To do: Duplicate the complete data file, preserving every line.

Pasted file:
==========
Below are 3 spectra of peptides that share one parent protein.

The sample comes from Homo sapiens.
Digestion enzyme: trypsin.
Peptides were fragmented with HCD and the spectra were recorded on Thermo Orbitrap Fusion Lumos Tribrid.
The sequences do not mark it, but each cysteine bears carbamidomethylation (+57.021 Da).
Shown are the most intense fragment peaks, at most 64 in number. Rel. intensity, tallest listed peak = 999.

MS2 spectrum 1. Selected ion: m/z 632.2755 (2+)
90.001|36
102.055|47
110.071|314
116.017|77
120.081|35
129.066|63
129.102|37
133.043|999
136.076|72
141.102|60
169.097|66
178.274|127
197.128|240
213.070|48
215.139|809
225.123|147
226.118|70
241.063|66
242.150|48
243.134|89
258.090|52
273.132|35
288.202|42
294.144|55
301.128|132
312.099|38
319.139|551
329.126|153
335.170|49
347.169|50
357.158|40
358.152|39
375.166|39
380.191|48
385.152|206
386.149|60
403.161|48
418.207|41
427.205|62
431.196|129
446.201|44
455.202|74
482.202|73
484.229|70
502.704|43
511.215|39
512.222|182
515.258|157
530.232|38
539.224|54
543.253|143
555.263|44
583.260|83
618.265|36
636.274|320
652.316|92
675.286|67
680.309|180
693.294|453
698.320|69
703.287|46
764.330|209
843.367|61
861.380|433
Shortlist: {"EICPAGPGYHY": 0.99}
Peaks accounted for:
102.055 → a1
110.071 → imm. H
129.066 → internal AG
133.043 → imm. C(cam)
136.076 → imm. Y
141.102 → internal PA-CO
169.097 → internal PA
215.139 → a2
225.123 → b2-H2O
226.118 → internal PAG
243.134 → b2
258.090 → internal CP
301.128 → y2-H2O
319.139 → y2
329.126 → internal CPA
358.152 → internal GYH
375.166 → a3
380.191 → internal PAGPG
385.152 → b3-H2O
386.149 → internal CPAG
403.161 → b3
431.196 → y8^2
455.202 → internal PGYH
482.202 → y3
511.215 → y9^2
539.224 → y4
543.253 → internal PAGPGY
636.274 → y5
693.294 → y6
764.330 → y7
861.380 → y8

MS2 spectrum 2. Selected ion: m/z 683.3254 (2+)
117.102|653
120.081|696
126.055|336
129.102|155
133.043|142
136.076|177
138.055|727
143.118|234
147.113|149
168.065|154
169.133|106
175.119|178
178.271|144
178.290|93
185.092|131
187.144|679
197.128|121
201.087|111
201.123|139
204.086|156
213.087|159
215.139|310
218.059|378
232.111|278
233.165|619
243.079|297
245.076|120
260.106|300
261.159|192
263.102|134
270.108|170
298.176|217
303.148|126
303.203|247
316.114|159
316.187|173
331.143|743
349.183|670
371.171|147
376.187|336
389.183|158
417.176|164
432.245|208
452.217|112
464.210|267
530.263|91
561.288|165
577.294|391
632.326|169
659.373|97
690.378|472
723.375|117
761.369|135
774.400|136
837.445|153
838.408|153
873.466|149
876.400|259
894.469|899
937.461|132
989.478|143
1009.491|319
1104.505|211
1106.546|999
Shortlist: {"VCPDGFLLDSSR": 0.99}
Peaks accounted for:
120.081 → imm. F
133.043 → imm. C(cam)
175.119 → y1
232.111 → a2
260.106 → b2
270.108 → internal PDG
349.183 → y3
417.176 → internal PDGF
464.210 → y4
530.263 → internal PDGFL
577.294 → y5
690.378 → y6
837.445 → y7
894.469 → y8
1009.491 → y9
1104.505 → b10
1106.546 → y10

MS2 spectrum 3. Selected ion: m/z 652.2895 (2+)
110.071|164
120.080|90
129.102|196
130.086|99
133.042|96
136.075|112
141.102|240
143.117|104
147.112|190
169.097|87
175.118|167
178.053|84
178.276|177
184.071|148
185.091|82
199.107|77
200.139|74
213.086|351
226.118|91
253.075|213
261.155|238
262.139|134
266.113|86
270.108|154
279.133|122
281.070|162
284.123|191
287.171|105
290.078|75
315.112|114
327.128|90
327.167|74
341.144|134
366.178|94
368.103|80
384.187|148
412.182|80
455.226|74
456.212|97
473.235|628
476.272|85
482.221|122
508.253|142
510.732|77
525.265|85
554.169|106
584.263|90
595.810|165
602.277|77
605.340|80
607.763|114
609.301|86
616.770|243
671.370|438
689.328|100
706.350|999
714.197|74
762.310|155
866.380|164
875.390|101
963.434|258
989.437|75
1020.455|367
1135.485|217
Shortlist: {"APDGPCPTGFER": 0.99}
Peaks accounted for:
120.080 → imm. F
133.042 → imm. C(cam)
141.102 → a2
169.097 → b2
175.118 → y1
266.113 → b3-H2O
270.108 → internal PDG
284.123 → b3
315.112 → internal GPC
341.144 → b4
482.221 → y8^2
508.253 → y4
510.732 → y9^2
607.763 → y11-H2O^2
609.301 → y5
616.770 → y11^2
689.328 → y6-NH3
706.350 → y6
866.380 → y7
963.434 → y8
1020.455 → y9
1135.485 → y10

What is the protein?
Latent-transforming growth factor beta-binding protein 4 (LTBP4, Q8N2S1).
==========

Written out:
Below are 3 spectra of peptides that share one parent protein.

The sample comes from Homo sapiens.
Digestion enzyme: trypsin.
Peptides were fragmented with HCD and the spectra were recorded on Thermo Orbitrap Fusion Lumos Tribrid.
The sequences do not mark it, but each cysteine bears carbamidomethylation (+57.021 Da).
Shown are the most intense fragment peaks, at most 64 in number. Rel. intensity, tallest listed peak = 999.

MS2 spectrum 1. Selected ion: m/z 632.2755 (2+)
90.001|36
102.055|47
110.071|314
116.017|77
120.081|35
129.066|63
129.102|37
133.043|999
136.076|72
141.102|60
169.097|66
178.274|127
197.128|240
213.070|48
215.139|809
225.123|147
226.118|70
241.063|66
242.150|48
243.134|89
258.090|52
273.132|35
288.202|42
294.144|55
301.128|132
312.099|38
319.139|551
329.126|153
335.170|49
347.169|50
357.158|40
358.152|39
375.166|39
380.191|48
385.152|206
386.149|60
403.161|48
418.207|41
427.205|62
431.196|129
446.201|44
455.202|74
482.202|73
484.229|70
502.704|43
511.215|39
512.222|182
515.258|157
530.232|38
539.224|54
543.253|143
555.263|44
583.260|83
618.265|36
636.274|320
652.316|92
675.286|67
680.309|180
693.294|453
698.320|69
703.287|46
764.330|209
843.367|61
861.380|433
Shortlist: {"EICPAGPGYHY": 0.99}
Peaks accounted for:
102.055 → a1
110.071 → imm. H
129.066 → internal AG
133.043 → imm. C(cam)
136.076 → imm. Y
141.102 → internal PA-CO
169.097 → internal PA
215.139 → a2
225.123 → b2-H2O
226.118 → internal PAG
243.134 → b2
258.090 → internal CP
301.128 → y2-H2O
319.139 → y2
329.126 → internal CPA
358.152 → internal GYH
375.166 → a3
380.191 → internal PAGPG
385.152 → b3-H2O
386.149 → internal CPAG
403.161 → b3
431.196 → y8^2
455.202 → internal PGYH
482.202 → y3
511.215 → y9^2
539.224 → y4
543.253 → internal PAGPGY
636.274 → y5
693.294 → y6
764.330 → y7
861.380 → y8

MS2 spectrum 2. Selected ion: m/z 683.3254 (2+)
117.102|653
120.081|696
126.055|336
129.102|155
133.043|142
136.076|177
138.055|727
143.118|234
147.113|149
168.065|154
169.133|106
175.119|178
178.271|144
178.290|93
185.092|131
187.144|679
197.128|121
201.087|111
201.123|139
204.086|156
213.087|159
215.139|310
218.059|378
232.111|278
233.165|619
243.079|297
245.076|120
260.106|300
261.159|192
263.102|134
270.108|170
298.176|217
303.148|126
303.203|247
316.114|159
316.187|173
331.143|743
349.183|670
371.171|147
376.187|336
389.183|158
417.176|164
432.245|208
452.217|112
464.210|267
530.263|91
561.288|165
577.294|391
632.326|169
659.373|97
690.378|472
723.375|117
761.369|135
774.400|136
837.445|153
838.408|153
873.466|149
876.400|259
894.469|899
937.461|132
989.478|143
1009.491|319
1104.505|211
1106.546|999
Shortlist: {"VCPDGFLLDSSR": 0.99}
Peaks accounted for:
120.081 → imm. F
133.043 → imm. C(cam)
175.119 → y1
232.111 → a2
260.106 → b2
270.108 → internal PDG
349.183 → y3
417.176 → internal PDGF
464.210 → y4
530.263 → internal PDGFL
577.294 → y5
690.378 → y6
837.445 → y7
894.469 → y8
1009.491 → y9
1104.505 → b10
1106.546 → y10

MS2 spectrum 3. Selected ion: m/z 652.2895 (2+)
110.071|164
120.080|90
129.102|196
130.086|99
133.042|96
136.075|112
141.102|240
143.117|104
147.112|190
169.097|87
175.118|167
178.053|84
178.276|177
184.071|148
185.091|82
199.107|77
200.139|74
213.086|351
226.118|91
253.075|213
261.155|238
262.139|134
266.113|86
270.108|154
279.133|122
281.070|162
284.123|191
287.171|105
290.078|75
315.112|114
327.128|90
327.167|74
341.144|134
366.178|94
368.103|80
384.187|148
412.182|80
455.226|74
456.212|97
473.235|628
476.272|85
482.221|122
508.253|142
510.732|77
525.265|85
554.169|106
584.263|90
595.810|165
602.277|77
605.340|80
607.763|114
609.301|86
616.770|243
671.370|438
689.328|100
706.350|999
714.197|74
762.310|155
866.380|164
875.390|101
963.434|258
989.437|75
1020.455|367
1135.485|217
Shortlist: {"APDGPCPTGFER": 0.99}
Peaks accounted for:
120.080 → imm. F
133.042 → imm. C(cam)
141.102 → a2
169.097 → b2
175.118 → y1
266.113 → b3-H2O
270.108 → internal PDG
284.123 → b3
315.112 → internal GPC
341.144 → b4
482.221 → y8^2
508.253 → y4
510.732 → y9^2
607.763 → y11-H2O^2
609.301 → y5
616.770 → y11^2
689.328 → y6-NH3
706.350 → y6
866.380 → y7
963.434 → y8
1020.455 → y9
1135.485 → y10

What is the protein?
Latent-transforming growth factor beta-binding protein 4 (LTBP4, Q8N2S1).